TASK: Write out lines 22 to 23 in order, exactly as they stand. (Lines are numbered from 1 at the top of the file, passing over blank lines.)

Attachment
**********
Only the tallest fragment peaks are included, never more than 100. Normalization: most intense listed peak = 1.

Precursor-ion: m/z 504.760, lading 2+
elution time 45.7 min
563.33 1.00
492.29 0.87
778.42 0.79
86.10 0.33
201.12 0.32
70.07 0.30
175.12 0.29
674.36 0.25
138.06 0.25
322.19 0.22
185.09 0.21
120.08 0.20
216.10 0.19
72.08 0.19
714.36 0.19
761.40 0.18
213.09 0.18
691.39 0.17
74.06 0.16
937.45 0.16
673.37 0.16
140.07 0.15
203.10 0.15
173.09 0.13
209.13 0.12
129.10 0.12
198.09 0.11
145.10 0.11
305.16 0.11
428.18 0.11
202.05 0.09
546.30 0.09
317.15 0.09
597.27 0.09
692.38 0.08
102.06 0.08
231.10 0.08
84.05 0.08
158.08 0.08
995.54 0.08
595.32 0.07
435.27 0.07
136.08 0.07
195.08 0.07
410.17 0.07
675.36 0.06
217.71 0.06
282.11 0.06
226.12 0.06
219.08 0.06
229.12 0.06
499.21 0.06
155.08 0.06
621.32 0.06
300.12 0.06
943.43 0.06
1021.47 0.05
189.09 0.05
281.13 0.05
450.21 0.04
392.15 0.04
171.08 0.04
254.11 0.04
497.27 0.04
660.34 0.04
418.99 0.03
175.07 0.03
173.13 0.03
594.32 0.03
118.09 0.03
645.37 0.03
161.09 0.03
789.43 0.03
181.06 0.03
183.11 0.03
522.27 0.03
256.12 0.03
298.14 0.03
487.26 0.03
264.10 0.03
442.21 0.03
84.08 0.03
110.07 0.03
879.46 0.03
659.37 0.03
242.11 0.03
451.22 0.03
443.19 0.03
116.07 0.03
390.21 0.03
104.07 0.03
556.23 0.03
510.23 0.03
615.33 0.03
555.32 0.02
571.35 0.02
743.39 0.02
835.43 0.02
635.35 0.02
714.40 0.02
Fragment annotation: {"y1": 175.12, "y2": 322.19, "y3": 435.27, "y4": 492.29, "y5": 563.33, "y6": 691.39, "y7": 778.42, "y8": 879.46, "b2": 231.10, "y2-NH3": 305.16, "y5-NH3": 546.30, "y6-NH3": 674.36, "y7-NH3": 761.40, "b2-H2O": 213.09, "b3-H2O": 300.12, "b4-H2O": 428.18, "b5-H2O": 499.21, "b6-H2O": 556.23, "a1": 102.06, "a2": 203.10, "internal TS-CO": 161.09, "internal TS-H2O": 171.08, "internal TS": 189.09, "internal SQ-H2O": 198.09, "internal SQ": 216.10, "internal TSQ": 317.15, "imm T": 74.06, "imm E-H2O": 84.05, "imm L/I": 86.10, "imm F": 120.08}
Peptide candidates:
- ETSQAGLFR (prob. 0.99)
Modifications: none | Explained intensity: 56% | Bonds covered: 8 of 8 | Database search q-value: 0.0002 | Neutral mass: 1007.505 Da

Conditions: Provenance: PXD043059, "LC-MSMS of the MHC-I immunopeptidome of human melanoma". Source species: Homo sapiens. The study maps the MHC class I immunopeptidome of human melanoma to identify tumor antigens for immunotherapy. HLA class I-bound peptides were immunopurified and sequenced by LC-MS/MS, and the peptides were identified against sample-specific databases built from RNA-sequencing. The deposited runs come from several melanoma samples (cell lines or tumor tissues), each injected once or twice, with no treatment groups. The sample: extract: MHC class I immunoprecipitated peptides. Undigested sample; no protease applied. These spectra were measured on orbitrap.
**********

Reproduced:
74.06 0.16
937.45 0.16